• Gabriele Rasuly-Paleczek: Term: Cross-Cousin Marriage (cross-base marriage). (PDF file: 853 kB; 52 pages: pp. 92–143, here pp. 128–130). In: Introduction to the Forms of Social Organization (Part 3/5). Institute for Cultural and Social Anthropology, University of Vienna, 2011, pp. 128–130 , archived from the original on October 17, 2013 ; accessed on March 28, 2018 (documents for your lecture in the summer semester 2011).
  • Brian Schwimmer: Cross Cousin Marriage. In: Tutorial: Kinship and Social Organization. Department of Anthropology, University of Manitoba, Canada, 2003, accessed on March 28, 2018 (English, extensive kinship tutorial with various forms of cross-cousin marriage).

Individual evidence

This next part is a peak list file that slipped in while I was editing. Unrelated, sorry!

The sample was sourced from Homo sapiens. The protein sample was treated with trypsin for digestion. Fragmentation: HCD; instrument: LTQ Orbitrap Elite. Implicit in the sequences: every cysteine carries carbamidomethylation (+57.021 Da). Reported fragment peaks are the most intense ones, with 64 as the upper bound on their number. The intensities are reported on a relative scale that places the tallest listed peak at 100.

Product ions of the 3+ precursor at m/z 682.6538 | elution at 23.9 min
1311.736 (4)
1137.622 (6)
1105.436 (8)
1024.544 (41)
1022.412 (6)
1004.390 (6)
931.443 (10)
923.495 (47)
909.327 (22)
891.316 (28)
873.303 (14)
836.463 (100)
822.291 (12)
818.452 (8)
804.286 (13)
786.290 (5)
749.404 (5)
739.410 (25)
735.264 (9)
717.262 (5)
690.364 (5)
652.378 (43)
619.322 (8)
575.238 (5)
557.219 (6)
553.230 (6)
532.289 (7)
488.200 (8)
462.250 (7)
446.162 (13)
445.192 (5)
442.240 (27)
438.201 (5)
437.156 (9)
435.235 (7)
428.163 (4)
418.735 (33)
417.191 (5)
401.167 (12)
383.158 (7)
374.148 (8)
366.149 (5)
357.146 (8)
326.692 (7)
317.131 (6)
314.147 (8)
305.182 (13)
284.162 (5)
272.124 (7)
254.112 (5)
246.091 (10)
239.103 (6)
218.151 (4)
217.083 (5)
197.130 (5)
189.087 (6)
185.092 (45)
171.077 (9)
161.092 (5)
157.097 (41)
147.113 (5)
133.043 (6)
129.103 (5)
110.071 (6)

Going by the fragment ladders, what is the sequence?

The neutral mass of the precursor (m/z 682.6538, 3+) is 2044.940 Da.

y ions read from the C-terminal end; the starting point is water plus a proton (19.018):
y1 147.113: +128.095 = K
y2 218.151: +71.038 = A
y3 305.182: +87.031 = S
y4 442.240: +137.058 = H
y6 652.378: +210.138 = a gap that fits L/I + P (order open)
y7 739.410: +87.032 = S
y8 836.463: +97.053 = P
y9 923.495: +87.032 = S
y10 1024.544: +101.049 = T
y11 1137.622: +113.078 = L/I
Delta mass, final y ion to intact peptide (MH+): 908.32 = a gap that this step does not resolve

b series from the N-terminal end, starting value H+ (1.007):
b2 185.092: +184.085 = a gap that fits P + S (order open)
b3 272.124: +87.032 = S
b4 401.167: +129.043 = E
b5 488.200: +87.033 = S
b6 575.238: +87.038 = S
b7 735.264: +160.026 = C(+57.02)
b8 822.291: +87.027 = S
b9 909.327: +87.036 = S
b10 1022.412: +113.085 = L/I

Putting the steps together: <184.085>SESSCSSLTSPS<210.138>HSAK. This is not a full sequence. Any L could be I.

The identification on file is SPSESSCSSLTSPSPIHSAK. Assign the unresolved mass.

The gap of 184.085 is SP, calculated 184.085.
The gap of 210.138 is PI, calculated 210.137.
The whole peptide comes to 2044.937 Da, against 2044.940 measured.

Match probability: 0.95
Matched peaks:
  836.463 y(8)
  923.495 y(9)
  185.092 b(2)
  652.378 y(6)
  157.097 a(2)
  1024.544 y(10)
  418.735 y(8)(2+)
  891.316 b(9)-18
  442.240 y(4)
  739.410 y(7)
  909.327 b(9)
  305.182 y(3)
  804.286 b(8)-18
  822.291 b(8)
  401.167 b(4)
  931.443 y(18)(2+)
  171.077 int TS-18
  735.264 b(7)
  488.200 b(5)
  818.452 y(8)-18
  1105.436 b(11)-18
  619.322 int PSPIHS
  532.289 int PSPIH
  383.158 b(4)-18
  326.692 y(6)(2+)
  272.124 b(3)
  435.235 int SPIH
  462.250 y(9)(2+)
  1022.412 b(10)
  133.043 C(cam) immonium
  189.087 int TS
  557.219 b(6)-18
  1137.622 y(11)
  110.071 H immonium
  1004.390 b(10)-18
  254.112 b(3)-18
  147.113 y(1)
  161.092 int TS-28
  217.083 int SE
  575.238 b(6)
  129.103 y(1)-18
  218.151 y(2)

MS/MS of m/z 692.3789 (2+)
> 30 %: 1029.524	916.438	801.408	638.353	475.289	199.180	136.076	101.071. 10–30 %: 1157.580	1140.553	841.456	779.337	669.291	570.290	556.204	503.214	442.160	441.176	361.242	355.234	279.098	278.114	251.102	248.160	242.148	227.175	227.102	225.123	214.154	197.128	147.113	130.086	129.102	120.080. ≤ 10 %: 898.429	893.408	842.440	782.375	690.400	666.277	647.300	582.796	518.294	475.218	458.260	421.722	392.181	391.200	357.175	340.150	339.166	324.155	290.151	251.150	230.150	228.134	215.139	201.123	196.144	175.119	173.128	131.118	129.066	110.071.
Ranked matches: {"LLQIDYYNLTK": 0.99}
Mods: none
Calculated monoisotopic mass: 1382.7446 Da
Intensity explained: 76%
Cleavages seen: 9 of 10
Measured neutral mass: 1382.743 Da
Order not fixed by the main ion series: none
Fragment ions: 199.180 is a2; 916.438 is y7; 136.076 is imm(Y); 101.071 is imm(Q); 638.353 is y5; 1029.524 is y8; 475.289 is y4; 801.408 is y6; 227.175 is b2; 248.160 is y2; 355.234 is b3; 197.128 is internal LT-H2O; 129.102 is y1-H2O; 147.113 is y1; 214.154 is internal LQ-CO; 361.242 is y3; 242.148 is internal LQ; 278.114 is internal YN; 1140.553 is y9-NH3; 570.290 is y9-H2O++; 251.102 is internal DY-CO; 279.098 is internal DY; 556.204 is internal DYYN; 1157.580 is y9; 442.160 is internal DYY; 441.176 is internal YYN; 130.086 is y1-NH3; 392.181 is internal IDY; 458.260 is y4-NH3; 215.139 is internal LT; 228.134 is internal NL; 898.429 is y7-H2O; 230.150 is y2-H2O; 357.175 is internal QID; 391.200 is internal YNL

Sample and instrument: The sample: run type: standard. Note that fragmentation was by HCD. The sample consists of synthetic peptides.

1. a b Gabriele Rasuly-Paleczek: Term Cross-Cousin Marriage (cross-base marriage). In: Introduction to the Forms of Social Organization (Part 3/5). (PDF file: 853 kB; 52 pages: pp. 92–143, here pp. 128–129). Institute for Cultural and Social Anthropology, University of Vienna, 2011, pp. 128–129 , archived from the original on October 17, 2013 ; accessed on March 28, 2018 : “ad. Definition of cross-cousin: »Cross-cousin: A cousin related through an opposite-sex sibling link. In other words, a father's sister's child or mother's brother's child, in contrast a parallel cousin (cousin by same-sex sibling link). «(BARNARD / SPENCER 1997: p.599) ad. Definition of cross-cousin marriage: "Cross-cousin marriage: In alliance theory (especially in its early versions), a rule or practice of marriage between father's sister's child and mother's brother's child (a man's marriage with MBD [Mother Brother Daughter] is ›Matrilateral‹, with FZD [Father Brother Daughter] is ›patri-lateral‹). «(KEESING 1975: p.148, glossary) ad. Why is cross-cousin marriage so important here? Two things should be referred to here: On the one hand, the exchange of women (e.g. sisters between two men) leads to cousin marriages over a long period of time, i.e. over several generations (see SCHUSKY 1965: p.59 and PANOFF / PERRIN 1982: p.292) […] In a number of kinship terminological systems, a whole group of people is terminologically grouped under the category of cross-cousins. […] On the other hand, the kinship terminological system, which in most cases equates the parallel cousins ​​terminologically with the siblings (cf. eg Iroquois, Crow and Omaha systems), causes these parallel cousins ​​as marriage partners as a result of the incest taboo out of the question, thus only the cross-cousins, who are not subject to the incest taboo, are possible as spouses. (see SCHUSKY 1965: p. 60). "